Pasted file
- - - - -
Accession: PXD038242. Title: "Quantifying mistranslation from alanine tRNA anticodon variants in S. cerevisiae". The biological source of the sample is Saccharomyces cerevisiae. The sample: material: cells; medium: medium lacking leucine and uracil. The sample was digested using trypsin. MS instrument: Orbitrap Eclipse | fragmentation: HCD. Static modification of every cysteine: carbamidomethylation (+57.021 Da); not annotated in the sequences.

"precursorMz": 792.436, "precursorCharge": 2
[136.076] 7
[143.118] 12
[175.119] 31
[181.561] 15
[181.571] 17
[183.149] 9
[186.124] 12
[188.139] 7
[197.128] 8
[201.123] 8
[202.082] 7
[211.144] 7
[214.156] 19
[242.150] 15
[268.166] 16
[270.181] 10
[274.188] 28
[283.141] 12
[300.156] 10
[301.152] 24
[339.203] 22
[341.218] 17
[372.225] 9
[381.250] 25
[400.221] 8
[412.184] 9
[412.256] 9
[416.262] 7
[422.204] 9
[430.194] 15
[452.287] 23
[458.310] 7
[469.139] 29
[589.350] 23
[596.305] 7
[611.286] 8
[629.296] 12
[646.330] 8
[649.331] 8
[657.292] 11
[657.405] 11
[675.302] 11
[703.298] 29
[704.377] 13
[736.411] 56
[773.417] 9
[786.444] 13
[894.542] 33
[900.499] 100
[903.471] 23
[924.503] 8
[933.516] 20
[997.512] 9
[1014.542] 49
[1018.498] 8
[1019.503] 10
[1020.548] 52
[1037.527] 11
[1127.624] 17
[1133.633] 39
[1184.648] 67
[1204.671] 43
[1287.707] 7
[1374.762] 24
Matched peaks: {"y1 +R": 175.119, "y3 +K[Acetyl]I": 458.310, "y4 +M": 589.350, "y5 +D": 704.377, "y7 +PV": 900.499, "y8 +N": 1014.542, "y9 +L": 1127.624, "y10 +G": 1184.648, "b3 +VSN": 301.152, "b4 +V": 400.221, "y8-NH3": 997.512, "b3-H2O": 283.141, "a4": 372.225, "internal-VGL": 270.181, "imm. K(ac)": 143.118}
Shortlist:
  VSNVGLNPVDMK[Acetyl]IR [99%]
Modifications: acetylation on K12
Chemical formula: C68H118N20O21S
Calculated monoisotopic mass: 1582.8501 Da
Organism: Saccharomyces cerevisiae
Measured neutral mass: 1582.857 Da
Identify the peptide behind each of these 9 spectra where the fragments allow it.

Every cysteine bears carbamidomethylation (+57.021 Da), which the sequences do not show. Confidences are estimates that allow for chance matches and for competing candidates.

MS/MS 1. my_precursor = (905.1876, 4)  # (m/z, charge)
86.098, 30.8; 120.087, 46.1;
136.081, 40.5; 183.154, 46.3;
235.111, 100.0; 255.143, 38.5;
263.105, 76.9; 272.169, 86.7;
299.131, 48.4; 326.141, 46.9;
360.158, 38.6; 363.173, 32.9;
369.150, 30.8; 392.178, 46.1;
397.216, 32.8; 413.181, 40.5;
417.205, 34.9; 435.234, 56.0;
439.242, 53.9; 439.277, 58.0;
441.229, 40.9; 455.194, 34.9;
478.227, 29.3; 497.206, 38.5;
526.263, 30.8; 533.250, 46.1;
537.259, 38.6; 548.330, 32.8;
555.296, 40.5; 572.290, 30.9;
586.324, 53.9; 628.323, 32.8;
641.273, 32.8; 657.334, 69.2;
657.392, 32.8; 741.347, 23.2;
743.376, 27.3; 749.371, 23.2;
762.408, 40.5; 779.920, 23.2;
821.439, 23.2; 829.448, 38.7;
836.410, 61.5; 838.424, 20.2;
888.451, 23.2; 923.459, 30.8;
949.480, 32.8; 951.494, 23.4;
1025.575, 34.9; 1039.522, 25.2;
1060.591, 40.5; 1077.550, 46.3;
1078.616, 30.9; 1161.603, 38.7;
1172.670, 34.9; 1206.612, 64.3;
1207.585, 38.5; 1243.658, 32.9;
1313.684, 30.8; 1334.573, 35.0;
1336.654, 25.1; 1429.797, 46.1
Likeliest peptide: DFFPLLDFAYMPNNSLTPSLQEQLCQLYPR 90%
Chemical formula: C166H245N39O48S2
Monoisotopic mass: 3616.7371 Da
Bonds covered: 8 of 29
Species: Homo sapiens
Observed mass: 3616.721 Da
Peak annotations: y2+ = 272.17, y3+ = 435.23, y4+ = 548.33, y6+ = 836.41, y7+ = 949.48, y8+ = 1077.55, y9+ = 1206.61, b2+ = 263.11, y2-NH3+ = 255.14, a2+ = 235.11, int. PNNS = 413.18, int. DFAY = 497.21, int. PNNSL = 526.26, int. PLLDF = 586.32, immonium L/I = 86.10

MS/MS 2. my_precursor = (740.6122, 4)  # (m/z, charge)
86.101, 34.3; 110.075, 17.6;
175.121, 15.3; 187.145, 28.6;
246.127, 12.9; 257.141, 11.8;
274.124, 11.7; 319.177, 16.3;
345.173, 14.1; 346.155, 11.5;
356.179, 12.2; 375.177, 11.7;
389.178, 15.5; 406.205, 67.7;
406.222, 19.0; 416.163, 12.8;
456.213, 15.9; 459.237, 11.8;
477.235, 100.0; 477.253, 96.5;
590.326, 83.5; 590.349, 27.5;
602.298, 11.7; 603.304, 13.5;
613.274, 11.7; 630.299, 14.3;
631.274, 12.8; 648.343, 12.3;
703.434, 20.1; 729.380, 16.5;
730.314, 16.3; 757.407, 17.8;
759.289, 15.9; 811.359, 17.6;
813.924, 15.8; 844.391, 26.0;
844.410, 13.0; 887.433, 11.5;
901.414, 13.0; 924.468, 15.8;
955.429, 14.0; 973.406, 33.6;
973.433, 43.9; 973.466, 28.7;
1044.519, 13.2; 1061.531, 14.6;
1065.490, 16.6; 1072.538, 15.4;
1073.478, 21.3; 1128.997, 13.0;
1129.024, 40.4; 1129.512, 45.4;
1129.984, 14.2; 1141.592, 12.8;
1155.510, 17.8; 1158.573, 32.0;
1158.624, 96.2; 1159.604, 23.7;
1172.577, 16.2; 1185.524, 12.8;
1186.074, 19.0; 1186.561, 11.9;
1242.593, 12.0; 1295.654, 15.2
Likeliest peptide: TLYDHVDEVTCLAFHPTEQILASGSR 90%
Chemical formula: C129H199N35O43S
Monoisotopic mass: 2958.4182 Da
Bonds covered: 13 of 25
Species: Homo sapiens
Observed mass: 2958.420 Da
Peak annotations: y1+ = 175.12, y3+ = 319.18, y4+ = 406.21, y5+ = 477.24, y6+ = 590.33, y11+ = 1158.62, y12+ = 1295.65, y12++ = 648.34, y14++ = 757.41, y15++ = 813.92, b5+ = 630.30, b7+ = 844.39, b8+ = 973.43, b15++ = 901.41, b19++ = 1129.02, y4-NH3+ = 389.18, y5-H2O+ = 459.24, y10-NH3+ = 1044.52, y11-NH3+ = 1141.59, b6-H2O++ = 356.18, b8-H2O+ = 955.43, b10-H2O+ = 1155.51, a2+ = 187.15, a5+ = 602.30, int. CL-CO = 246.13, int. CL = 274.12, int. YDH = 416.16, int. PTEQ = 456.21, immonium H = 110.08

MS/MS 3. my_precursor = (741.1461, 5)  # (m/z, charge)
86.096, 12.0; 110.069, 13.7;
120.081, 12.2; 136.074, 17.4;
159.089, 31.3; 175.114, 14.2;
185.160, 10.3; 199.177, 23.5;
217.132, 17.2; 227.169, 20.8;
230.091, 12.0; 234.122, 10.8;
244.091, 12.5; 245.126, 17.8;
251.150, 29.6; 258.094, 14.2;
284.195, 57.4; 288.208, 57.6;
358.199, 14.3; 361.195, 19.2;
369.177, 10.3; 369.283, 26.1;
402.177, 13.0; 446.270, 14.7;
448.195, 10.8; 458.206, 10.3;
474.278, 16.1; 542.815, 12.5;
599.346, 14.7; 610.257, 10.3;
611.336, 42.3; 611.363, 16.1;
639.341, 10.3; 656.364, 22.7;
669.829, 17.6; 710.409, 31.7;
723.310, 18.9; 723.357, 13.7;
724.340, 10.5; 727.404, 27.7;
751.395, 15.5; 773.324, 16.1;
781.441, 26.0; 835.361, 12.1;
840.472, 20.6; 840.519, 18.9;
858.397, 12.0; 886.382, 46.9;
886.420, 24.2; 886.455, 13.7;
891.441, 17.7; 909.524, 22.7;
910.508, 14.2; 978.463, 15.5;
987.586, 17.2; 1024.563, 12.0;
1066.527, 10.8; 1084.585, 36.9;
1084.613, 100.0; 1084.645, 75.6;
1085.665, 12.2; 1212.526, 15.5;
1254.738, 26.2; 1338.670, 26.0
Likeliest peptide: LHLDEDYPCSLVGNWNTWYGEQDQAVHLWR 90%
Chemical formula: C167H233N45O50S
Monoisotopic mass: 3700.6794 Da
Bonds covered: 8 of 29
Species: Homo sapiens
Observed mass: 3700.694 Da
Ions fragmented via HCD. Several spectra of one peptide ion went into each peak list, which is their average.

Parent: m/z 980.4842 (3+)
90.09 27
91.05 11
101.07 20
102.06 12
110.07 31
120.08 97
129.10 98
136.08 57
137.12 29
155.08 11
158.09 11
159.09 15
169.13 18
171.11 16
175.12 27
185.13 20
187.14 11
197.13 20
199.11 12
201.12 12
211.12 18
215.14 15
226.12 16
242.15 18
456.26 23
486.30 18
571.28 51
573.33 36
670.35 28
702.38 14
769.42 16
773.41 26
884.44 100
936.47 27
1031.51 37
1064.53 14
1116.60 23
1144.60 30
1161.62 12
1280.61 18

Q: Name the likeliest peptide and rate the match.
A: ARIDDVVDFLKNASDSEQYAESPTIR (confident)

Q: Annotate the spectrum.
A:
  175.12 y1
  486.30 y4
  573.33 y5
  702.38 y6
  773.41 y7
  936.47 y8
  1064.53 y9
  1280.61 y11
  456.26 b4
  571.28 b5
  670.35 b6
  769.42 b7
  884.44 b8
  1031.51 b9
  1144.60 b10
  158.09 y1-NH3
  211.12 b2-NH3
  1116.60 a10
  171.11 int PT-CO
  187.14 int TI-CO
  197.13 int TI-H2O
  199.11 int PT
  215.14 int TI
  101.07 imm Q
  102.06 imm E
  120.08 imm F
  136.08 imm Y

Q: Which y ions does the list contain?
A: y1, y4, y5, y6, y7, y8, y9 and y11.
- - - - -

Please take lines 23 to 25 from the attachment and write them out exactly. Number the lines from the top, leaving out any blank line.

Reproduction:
[339.203] 22
[341.218] 17
[372.225] 9